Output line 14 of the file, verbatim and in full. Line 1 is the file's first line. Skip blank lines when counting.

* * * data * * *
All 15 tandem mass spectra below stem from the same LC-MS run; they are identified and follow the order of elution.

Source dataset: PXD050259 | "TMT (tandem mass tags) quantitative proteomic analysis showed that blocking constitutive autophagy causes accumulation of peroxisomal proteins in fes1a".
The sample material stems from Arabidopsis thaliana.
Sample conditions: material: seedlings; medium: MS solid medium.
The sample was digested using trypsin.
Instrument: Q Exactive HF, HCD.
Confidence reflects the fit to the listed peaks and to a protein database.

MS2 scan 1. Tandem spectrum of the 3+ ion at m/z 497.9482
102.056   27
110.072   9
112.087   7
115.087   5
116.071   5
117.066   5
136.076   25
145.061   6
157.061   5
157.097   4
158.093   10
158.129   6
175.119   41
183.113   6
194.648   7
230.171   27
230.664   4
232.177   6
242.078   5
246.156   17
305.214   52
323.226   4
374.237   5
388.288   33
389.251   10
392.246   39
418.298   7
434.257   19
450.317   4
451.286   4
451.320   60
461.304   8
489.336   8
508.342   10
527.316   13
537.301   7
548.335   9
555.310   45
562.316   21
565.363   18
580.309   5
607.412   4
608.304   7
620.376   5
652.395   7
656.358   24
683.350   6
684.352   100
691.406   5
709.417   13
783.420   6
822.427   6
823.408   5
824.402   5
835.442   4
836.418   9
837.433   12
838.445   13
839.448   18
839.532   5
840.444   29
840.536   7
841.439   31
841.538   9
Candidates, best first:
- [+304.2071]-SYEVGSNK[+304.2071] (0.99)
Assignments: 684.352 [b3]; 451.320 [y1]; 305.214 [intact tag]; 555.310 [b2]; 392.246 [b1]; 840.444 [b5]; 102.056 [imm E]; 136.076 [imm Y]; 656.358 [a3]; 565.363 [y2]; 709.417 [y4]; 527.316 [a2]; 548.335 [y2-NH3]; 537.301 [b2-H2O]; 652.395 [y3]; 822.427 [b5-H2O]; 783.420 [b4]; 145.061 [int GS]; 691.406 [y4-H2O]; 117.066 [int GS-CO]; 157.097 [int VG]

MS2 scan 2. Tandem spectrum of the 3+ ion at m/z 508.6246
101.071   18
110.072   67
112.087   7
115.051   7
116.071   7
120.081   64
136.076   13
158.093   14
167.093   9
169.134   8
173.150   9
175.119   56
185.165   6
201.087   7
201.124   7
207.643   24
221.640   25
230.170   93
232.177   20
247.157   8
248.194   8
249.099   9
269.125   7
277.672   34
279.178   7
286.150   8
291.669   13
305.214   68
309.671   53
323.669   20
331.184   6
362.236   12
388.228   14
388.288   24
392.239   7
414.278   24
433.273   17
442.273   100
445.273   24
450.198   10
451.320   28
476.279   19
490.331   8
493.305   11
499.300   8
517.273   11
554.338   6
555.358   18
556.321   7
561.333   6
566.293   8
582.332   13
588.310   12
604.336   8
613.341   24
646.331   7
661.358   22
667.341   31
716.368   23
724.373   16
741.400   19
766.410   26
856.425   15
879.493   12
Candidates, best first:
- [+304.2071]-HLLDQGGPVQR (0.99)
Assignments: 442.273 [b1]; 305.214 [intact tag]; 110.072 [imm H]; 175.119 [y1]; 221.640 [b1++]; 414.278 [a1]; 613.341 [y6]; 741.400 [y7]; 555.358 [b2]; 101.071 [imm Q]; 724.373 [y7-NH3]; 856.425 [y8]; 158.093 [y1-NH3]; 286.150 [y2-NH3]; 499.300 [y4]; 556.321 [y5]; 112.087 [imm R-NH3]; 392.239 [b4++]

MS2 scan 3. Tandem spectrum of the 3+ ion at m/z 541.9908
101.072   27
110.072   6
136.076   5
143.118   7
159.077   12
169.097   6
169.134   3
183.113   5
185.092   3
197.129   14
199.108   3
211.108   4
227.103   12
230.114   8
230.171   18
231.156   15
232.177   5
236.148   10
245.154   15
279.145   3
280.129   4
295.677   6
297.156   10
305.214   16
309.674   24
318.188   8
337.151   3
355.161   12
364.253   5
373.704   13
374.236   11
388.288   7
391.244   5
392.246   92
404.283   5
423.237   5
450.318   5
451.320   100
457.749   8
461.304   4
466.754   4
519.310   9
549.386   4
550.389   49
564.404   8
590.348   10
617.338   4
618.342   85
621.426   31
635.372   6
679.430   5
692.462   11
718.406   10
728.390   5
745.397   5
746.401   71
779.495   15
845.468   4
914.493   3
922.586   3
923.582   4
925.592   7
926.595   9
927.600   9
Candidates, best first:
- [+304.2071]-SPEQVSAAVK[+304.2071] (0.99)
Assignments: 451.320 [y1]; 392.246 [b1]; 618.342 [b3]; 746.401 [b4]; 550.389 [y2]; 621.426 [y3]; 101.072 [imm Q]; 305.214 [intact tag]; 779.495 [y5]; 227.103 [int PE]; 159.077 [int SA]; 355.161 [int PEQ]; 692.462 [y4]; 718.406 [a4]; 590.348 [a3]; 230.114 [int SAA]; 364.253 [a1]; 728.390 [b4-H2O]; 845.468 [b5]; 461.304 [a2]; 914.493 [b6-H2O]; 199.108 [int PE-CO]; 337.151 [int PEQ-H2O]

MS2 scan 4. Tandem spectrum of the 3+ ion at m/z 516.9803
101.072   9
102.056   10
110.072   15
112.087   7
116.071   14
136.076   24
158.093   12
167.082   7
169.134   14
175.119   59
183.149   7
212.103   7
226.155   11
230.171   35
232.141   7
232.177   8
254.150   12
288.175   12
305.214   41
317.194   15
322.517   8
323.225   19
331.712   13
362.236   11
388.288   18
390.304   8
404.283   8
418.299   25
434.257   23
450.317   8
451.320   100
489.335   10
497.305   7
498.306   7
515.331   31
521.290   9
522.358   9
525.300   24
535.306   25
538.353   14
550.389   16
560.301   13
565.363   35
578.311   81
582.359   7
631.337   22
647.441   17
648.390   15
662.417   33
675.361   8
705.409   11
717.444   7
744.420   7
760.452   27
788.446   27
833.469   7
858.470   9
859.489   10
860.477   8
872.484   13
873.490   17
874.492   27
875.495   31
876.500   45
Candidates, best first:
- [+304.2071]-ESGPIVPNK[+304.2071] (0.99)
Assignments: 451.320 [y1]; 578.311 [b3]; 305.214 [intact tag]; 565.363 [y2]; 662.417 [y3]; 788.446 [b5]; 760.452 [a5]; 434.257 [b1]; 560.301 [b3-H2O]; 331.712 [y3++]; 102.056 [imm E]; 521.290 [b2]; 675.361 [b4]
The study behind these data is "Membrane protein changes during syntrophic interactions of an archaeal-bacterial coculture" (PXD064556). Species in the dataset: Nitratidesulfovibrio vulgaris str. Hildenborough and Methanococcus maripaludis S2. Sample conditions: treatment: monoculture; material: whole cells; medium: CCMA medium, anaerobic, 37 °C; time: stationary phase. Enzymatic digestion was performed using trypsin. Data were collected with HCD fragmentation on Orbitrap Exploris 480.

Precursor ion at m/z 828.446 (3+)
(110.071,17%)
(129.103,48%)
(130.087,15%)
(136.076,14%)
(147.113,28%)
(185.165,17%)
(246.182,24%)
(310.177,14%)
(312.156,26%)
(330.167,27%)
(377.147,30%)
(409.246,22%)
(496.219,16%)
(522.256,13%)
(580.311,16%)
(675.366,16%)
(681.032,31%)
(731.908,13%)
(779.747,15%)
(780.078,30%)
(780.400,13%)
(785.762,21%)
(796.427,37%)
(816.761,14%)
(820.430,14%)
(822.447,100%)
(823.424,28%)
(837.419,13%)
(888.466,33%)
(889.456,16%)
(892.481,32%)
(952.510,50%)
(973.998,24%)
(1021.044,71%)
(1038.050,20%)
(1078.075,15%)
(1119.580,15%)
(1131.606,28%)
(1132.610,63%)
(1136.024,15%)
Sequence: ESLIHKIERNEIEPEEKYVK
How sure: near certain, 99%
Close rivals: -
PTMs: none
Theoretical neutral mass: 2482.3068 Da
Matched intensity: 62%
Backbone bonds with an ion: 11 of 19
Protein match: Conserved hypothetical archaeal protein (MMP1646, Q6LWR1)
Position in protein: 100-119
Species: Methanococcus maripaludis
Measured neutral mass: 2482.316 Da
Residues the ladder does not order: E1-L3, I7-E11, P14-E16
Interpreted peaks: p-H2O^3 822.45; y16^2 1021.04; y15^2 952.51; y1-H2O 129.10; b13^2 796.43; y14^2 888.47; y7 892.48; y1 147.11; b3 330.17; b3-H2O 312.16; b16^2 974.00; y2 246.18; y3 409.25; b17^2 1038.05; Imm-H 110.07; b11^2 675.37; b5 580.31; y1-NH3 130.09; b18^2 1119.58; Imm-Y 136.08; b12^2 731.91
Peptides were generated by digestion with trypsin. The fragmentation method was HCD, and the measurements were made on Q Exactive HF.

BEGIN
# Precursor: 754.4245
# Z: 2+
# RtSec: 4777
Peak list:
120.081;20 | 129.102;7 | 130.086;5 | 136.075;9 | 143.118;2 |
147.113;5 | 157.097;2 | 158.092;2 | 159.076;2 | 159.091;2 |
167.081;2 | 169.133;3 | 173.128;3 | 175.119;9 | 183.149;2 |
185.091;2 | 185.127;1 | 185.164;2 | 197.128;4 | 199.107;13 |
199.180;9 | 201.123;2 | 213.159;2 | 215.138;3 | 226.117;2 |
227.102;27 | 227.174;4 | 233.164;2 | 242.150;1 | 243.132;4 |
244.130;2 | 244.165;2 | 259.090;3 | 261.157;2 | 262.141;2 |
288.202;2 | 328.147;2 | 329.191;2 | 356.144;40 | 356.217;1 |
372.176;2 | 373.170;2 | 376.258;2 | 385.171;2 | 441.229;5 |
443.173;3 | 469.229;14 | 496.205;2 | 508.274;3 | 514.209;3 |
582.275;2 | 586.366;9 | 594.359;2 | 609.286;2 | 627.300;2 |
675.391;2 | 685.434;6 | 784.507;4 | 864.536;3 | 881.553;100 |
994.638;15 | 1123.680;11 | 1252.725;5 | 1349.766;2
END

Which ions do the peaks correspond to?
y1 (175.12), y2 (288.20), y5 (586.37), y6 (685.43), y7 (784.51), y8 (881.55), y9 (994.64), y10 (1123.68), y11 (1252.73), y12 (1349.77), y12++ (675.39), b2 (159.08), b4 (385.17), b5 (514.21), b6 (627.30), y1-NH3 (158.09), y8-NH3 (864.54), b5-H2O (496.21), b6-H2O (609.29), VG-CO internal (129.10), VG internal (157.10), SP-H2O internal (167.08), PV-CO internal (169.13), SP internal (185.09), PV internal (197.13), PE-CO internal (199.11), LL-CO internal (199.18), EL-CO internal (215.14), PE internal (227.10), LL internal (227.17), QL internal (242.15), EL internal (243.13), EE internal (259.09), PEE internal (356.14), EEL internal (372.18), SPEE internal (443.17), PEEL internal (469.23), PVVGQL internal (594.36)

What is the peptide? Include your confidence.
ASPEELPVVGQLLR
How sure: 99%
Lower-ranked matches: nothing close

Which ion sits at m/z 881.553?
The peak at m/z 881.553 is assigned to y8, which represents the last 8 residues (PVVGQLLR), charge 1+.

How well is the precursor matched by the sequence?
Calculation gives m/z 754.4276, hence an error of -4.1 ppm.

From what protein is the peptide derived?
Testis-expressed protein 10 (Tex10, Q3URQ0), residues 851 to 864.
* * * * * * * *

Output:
117.066   5